Near the shores of Lake Erie lies one of the most inspiring places in Canada - the Elgin Settlement in Buxton, Ontario. When the Reverend William King, an Irish born Presbyterian minister, found that he had inherited the Louisiana estate of his recently deceased wife and become the owner of 15 slaves, he resolved to set them free and move with them to Canada where they would be safe. The settlement that he founded in 1848 became one of the largest black communities in Canada and attracted many more settlers escaping slavery in the United States.
All newcomers were welcomed - the bell that was rung to announce the latest arrivals still hangs outside the Buxton museum, which has also preserved some of the original buildings from the settlement. Each new family was assigned a 50 acre farm that they could cultivate and eventually purchase.
Education was one of the most important missions of the Elgin settlement. After black children were denied admission into local schools, the settlers built their own schoolhouse. The quality of teaching was so good that soon other parents in the area were clamouring for their children to to be admitted. Racial barriers were swept aside in the school and photographs of these well integrated classes hang on the walls of the schoolhouse today. Graduates of the school went on to become successful doctors, teachers and political leaders, both in Canada and the United States.
The sleepy charm of rural Buxton and the surrounding Chatham Kent area is best explored at a leisurely pace. Spend some time in the delightful village of Erieau where you can relax on the sandy beach or dip your toes in the warm waters of Lake Erie or explore nearby Rondeau Provincial Park where you can go hiking, fishing or bird watching.
The charming Retro Suites Hotel in downtown Chatham is a good place to stay if you want to spend a night or two in the area. It certainly lives up to it's name and is full of quirky and quaint pieces of decor. We were delighted with our stay there, as well as the amazing breakfast they served up.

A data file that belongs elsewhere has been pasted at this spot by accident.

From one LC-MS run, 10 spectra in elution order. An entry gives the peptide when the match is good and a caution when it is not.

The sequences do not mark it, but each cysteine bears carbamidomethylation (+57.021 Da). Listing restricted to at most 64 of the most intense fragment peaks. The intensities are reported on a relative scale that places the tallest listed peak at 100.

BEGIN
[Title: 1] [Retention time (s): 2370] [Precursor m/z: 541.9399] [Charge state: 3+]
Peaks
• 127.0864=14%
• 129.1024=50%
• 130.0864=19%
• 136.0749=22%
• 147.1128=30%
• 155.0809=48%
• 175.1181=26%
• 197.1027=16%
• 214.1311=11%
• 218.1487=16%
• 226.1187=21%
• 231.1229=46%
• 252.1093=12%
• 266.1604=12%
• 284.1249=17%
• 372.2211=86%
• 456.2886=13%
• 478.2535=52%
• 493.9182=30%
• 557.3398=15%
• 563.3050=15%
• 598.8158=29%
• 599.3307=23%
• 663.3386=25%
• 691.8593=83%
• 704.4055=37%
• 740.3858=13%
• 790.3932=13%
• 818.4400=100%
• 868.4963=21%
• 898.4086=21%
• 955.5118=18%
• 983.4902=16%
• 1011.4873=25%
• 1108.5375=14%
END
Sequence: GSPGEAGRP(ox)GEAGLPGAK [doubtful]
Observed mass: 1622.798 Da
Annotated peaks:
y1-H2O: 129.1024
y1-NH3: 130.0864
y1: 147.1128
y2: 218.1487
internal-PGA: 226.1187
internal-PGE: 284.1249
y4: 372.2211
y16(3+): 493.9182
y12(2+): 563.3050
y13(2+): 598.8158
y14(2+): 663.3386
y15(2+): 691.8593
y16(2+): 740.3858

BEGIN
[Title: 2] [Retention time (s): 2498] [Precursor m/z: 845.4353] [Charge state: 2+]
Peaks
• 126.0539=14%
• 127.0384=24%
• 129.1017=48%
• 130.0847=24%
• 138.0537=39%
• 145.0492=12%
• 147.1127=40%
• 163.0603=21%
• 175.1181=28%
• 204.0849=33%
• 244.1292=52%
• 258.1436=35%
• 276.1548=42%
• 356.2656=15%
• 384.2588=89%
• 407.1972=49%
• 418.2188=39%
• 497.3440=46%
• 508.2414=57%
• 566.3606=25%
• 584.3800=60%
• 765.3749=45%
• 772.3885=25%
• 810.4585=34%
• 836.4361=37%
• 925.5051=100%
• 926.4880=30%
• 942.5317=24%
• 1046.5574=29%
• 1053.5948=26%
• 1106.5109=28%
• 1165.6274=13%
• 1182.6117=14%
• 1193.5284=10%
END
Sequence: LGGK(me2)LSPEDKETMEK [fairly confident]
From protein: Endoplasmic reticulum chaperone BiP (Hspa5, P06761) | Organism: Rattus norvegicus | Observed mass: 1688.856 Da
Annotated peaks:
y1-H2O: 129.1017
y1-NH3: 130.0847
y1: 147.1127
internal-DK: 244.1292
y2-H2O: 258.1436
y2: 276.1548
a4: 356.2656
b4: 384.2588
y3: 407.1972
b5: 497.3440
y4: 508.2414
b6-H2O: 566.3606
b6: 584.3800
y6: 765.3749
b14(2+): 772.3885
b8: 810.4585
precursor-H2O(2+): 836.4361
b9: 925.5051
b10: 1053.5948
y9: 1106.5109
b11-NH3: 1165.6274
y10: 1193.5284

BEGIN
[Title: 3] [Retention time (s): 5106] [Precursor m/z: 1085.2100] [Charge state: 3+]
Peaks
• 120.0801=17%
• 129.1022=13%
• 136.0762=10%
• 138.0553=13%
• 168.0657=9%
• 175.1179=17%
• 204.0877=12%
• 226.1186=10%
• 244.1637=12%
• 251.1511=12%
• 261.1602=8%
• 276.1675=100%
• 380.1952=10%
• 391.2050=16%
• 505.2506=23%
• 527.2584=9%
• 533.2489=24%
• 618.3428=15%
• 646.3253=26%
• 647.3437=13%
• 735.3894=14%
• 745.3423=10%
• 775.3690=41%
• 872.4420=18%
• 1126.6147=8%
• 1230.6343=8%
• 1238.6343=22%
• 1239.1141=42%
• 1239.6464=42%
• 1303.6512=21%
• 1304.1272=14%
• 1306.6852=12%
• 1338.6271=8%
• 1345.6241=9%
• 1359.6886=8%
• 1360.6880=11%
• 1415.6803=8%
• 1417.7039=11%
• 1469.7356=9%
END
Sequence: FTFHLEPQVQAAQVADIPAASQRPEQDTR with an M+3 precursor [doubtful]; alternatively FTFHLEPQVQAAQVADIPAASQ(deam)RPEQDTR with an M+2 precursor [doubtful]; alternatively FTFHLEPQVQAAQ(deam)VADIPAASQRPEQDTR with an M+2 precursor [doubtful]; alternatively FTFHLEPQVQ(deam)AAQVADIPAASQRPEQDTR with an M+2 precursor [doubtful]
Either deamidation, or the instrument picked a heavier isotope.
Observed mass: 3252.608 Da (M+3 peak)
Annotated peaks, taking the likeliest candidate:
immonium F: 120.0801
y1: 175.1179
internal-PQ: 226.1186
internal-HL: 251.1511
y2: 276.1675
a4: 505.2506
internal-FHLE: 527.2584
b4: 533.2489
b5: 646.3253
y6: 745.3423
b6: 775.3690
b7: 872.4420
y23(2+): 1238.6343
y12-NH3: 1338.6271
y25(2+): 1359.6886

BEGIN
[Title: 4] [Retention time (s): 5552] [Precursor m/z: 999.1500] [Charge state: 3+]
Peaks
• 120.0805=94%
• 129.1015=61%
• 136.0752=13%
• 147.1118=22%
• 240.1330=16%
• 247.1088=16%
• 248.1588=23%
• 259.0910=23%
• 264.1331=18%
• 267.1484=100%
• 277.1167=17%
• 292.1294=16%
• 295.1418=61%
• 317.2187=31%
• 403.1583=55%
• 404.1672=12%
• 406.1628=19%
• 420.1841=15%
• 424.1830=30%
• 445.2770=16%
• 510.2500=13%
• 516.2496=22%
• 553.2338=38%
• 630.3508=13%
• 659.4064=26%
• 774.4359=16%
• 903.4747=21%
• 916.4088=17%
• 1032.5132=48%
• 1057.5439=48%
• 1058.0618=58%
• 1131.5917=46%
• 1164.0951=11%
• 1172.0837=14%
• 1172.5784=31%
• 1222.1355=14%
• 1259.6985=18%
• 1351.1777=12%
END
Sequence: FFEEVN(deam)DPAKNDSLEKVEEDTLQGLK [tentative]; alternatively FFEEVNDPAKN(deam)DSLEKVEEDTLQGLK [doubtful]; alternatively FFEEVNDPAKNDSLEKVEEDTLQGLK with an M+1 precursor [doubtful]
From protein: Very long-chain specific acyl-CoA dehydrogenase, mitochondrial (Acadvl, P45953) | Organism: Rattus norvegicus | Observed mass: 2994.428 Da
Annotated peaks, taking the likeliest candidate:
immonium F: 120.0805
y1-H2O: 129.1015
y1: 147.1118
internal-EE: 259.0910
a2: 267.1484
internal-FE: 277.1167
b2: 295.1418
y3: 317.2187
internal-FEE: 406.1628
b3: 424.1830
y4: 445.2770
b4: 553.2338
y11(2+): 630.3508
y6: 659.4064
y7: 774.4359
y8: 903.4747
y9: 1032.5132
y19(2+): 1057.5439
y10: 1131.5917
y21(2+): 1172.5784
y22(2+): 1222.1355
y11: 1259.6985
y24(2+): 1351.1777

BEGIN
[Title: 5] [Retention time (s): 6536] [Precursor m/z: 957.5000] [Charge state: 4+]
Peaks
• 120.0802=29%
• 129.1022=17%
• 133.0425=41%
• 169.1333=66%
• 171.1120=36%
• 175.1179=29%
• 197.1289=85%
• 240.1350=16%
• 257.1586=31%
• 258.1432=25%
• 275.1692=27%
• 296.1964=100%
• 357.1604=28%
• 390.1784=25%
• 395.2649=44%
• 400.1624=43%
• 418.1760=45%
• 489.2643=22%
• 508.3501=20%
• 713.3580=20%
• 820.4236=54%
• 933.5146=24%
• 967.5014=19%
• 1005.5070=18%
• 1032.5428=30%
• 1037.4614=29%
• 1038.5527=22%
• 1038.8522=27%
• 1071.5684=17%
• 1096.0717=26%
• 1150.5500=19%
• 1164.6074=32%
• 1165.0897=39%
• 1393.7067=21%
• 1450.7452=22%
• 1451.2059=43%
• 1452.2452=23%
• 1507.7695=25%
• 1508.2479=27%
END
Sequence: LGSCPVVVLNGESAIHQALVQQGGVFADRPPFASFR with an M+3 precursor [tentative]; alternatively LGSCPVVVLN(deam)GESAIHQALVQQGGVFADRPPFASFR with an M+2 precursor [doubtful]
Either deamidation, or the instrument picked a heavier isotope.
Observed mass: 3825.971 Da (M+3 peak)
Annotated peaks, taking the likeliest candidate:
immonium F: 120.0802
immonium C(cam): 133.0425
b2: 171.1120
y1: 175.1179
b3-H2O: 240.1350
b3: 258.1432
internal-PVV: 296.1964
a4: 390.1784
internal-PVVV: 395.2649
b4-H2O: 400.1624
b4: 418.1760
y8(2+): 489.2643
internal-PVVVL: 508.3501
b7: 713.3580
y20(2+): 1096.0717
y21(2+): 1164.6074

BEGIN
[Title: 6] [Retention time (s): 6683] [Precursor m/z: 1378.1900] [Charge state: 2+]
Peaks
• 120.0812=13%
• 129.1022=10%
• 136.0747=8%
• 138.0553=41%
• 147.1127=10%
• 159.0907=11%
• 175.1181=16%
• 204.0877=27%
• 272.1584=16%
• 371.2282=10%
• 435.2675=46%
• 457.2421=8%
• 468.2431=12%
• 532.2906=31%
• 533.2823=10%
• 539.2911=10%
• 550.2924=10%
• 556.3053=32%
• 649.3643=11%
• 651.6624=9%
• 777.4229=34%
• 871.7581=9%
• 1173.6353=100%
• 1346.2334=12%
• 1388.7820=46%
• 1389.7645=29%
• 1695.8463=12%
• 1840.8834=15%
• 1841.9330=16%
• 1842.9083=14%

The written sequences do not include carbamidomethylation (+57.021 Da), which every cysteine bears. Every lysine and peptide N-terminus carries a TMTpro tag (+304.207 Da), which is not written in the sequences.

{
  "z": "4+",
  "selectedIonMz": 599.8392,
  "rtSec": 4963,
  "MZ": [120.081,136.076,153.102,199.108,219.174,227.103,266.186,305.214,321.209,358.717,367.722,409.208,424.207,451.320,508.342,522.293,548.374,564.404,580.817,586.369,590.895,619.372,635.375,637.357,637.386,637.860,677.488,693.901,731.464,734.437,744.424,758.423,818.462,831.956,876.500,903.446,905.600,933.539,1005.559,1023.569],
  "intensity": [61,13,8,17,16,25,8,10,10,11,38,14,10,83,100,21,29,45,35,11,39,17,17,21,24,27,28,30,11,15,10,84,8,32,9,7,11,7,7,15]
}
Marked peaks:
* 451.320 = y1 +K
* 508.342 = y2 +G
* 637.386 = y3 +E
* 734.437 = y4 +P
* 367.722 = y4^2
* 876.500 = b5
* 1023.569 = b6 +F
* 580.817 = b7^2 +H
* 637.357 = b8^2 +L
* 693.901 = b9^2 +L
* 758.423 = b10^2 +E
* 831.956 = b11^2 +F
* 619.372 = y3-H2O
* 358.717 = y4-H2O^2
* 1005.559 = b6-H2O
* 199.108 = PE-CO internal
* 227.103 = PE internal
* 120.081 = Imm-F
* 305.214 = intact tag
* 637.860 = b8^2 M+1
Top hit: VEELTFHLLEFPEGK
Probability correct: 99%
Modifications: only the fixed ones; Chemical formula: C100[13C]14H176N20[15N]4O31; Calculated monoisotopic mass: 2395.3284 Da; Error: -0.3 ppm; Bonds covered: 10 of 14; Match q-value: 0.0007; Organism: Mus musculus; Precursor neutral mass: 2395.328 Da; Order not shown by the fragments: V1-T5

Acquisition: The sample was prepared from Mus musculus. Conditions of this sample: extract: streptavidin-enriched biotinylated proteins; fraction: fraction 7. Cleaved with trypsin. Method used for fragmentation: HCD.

One of the pleasures of taking a road trip in Ontario in late summer is seeing the gorgeous produce in the fields, just waiting to be harvested. When we passed field upon field of red, juicy, sun ripened tomatoes, it was all I could do not to stop the car and help myself! Luckily, there are many roadside farm stands for city folk like us who just can't get enough of all this farm fresh goodness! We returned home with our car stuffed with fresh picked vegetables, home made preserves, fresh pressed apple cider as well as smoked and frozen seafood from the lake.
If you are driving around the Chatham Kent area, you will find plenty of restaurants serving creative, outstanding food. A wonderful restaurant in Chatham, called Casabella on the Thames is housed in a lovely, gracious old building on the banks of the Thames river. We had exquisitely prepared, fresh seafood while gazing out at the water, admiring the sunset and letting the peace and tranquility of our surroundings soak in.
One of the best places to try local fish is at Molly and OJ'S, a family restaurant that has been serving up fresh perch (and other good food) to enthusiastic customers in the picturesque Erieau area, since 1966. Their crispy, flavourful fried perch is delicious and just one bite will make you want to keep coming back for more!
Chef Tom Vidler, co owner of Molly and OJ'S graciously shared his justly famous recipe with us. Easy and delicious, you can serve the perch with fries and coleslaw for the authentic experience or with a fresh sliced salad as I have done. It is fantastic either way!
1 cup all purpose flour
Salt and ground black pepper to taste
2 eggs, beaten and lightly seasoned to taste
2 cups finely crushed soda cracker crumbs or bread crumbs or panko
1 lb yellow perch fillets (about 4)
1/2 cup unsalted butter plus 4 tbsp extra for de-glazing
1 lemon, juiced, plus extra wedges for garnish
Combine flour, salt and pepper in shallow bowl.
Place eggs and breadcrumbs each in separate shallow bowls. Place them all near the stove.
Dip each fillet of fish in the flour, eggs and breadcrumbs in turn, coating completely all over.
Warm 1/2 cup butter in large frying pan set over medium heat.
Cook fillets, in batches if necessary, until golden and crisp, about 3-4 min per side, turning once.
Transfer fish to a serving platter.
Add remaining 4 tbsp of butter to skillet, along with the juice of one lemon. Stir to loosen crispy bits at bottom of pan. Cook until bubbling gently, about 30 sec.
Pour warm lemon butter sauce over fish and serve right away with additional lemon wedges.